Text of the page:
2. Gravity drive: Your hull may be neutral to gravity from planets, but it is not to the gravity drive attached to it. Make gravity work for you! Fall the way you want. Obvious limitations are that you lose thrust with distance, and the planet you are near decides however much max thrust you can utilize. So it's great for leaving or visiting planets or moons. Not good at all for deep space battles...you would be a sitting duck with no nearby gravity fields to convert to thrust.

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8 hours ago, Spacescifi said:

You may disagree. That is fine.

Doing calculations is fine if you want to, and it does set hard limits.

Precisely my point. It sets limits on how far modern physics will get you and shows you where you need to stretch those physics, or outright ignore them to make your setting work. Besides without doing some calculations, even if they're very simplistic ones, then conservation of energy and especially thermodynamics won't help you at all when you're designing a sci-fi spaceship. And even then, they're not that much use unless you really want to put a lot of work into designing your craft from first principles.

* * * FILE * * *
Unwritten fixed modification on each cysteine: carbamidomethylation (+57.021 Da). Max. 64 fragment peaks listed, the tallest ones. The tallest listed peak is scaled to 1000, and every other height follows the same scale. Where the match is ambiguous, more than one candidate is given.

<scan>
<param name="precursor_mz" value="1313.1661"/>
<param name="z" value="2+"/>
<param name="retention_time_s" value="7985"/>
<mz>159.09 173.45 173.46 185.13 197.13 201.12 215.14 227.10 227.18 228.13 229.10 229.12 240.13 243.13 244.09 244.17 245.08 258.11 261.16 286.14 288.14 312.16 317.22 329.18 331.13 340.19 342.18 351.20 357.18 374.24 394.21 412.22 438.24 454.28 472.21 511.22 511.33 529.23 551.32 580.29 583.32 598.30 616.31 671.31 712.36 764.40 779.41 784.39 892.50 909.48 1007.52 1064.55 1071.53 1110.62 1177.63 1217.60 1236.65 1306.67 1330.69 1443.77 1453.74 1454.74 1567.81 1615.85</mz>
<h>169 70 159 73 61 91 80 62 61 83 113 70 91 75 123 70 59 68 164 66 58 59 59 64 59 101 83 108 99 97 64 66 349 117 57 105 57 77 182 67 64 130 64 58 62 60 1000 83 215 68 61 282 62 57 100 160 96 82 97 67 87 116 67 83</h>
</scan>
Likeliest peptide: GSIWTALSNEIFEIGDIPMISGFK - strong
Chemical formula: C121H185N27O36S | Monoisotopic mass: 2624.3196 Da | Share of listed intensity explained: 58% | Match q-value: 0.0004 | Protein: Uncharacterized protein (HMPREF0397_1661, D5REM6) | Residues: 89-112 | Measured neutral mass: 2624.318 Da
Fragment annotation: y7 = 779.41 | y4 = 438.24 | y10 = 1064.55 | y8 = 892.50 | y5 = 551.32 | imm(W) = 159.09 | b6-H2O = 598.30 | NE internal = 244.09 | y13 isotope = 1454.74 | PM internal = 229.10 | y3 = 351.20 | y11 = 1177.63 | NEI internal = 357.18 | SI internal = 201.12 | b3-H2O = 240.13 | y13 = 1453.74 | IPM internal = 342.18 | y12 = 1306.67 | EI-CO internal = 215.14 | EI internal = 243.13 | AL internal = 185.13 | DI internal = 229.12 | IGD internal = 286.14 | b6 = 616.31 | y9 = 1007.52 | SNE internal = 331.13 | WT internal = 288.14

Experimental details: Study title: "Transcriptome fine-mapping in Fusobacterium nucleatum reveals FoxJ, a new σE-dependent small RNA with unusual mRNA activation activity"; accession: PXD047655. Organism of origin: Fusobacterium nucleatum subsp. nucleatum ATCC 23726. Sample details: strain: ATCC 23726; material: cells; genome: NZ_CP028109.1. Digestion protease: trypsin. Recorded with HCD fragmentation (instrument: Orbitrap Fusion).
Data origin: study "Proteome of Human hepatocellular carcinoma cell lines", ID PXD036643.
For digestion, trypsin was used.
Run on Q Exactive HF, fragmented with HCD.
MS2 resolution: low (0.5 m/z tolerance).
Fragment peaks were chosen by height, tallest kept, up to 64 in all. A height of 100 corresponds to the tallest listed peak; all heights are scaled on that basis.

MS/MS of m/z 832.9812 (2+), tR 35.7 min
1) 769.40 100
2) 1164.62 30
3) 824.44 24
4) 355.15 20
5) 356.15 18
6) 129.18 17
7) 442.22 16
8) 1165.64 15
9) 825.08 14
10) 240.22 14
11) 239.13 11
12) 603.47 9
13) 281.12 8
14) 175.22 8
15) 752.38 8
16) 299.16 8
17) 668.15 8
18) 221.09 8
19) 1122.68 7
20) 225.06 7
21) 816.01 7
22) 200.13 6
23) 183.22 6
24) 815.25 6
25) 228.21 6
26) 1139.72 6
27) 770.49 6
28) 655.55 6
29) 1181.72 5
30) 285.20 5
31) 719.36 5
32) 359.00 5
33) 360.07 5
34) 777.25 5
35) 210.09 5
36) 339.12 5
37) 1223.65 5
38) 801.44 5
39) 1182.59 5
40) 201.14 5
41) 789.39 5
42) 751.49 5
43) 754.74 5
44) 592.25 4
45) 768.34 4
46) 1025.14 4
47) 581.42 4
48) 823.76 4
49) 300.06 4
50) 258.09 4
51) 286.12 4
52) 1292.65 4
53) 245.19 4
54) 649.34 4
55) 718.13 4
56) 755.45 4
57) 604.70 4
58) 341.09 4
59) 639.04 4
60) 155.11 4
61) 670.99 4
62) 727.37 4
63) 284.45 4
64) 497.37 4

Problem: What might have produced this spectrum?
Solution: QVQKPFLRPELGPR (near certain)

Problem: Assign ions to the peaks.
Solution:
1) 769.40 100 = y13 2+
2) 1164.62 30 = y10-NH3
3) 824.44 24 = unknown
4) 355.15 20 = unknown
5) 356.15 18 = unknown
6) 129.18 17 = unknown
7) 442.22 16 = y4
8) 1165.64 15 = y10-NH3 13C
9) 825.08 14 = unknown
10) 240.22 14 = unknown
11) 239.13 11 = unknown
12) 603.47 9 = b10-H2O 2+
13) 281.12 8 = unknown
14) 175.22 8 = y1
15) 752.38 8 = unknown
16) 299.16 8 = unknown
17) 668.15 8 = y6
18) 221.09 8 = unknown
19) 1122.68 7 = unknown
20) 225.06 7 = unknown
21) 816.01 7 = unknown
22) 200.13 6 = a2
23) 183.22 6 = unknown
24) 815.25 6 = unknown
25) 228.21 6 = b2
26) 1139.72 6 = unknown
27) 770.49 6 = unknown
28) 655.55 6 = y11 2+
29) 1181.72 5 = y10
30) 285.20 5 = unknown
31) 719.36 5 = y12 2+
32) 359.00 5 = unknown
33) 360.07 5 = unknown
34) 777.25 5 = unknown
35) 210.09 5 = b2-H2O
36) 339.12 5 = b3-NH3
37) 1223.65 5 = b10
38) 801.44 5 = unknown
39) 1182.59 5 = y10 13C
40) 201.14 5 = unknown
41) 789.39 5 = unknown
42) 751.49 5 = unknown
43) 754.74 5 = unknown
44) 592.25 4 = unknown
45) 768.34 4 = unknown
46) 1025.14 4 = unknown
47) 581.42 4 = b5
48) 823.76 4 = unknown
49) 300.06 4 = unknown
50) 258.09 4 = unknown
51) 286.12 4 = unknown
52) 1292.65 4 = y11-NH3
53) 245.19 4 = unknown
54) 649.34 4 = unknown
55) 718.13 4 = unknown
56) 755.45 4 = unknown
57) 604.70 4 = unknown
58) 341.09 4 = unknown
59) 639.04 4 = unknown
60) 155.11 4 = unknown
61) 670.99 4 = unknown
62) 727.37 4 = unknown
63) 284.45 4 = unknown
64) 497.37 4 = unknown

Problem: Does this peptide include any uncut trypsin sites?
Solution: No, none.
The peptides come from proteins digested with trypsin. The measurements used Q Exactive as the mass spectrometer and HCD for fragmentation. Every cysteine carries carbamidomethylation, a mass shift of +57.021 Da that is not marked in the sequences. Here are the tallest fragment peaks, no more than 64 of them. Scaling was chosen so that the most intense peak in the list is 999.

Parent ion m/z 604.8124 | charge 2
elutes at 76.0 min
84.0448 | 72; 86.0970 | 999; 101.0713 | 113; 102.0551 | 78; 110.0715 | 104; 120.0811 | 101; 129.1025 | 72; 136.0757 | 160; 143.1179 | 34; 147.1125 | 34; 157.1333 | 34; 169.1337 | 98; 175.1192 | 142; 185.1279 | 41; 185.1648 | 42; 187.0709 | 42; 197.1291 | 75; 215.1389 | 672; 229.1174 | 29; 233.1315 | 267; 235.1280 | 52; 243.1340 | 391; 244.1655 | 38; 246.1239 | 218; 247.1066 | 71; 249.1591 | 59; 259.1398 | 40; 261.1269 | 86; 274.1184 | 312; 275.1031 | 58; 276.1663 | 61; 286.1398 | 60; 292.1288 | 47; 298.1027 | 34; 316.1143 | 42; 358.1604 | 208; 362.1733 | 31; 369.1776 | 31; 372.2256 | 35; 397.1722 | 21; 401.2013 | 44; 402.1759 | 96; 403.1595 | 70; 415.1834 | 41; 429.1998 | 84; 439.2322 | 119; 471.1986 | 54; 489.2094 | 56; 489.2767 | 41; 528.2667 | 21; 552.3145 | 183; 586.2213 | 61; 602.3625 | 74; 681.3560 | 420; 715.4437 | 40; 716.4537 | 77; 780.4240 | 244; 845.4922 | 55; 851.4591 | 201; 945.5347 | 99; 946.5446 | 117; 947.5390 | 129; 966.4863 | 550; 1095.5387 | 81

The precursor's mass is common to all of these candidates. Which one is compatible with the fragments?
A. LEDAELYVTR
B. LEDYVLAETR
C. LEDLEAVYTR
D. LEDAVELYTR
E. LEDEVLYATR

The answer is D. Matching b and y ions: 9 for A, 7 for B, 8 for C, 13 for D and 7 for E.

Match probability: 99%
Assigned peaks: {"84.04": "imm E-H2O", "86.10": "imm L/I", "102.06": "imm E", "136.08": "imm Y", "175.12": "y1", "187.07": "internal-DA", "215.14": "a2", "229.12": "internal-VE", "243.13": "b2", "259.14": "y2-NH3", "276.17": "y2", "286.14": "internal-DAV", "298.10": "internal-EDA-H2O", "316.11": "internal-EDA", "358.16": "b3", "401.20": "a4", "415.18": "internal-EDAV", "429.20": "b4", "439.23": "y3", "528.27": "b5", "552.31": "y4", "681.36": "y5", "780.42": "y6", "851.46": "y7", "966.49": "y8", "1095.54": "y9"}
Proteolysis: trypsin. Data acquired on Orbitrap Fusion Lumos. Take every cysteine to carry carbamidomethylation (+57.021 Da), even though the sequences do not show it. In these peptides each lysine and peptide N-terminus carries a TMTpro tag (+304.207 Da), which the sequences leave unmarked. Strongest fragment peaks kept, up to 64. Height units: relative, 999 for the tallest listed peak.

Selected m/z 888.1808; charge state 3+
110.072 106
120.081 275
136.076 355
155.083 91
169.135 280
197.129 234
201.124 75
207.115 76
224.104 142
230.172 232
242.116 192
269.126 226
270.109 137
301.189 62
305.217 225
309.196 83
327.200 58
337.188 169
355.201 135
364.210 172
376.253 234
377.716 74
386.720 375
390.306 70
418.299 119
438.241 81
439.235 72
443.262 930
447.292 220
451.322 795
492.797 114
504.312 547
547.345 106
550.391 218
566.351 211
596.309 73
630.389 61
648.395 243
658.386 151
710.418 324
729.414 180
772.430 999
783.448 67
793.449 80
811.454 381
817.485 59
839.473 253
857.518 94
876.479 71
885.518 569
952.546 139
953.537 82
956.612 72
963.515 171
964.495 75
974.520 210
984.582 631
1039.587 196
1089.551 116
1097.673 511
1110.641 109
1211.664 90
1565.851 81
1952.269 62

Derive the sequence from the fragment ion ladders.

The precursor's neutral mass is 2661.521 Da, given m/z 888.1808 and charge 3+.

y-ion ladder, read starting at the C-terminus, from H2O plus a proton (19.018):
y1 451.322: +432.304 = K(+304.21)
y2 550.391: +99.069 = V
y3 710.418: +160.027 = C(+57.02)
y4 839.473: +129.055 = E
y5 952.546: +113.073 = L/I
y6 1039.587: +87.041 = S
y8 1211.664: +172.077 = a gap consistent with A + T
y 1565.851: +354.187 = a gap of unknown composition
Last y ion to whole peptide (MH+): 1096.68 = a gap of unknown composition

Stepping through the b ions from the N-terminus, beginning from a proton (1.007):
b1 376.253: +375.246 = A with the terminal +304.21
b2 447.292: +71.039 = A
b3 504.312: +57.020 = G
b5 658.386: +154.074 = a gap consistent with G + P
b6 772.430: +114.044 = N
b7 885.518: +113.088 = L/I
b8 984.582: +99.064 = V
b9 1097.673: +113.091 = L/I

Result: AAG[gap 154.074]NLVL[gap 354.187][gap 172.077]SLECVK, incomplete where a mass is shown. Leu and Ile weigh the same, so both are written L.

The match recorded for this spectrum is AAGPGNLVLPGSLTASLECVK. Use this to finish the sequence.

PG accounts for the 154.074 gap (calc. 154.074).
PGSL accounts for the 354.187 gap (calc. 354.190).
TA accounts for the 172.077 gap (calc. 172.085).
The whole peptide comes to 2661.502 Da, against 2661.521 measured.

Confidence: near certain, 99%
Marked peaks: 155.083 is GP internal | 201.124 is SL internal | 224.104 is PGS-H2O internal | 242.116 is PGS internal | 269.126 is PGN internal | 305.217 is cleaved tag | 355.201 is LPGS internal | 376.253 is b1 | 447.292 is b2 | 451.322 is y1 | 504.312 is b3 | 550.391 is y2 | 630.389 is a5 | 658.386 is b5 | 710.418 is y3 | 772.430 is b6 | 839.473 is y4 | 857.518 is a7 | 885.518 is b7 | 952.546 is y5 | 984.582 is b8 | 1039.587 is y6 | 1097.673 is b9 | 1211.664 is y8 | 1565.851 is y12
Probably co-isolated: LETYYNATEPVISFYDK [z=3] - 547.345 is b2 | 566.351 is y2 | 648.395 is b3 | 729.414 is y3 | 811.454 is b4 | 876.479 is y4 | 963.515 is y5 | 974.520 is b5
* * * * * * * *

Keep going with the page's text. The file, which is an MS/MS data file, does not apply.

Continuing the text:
Especially thermodynamics - that's pretty esoteric stuff for a science-fiction story, unless you're really digging into the details of how your technology works. I mean, knowing that an isolated system will evolve so as to maximize its entropy (one statement of the second law of thermodynamics) is laudable but probably irrelevant to almost all science-fiction stories.

As for Star Wars and Star Trek - they're both terrible examples for anyone concerned about vaguely plausible spacecraft because plausible spacecraft aren't the point of either setting.  They're both set in space so they need spaceships but the stories told in both settings aren't stories about space travel.  Even in Star Trek, the stories are all about what you find when you boldly go where nobody has gone before, rather than the details of how you get there.

Edit:  The realistic details of how you get there I should say. :) Overcharging the electroplasma conduits with a phased particle-of-the-week beam to re-polarize the dilithium matrix and get the warp drive working again in the nick of time, doesn't really count.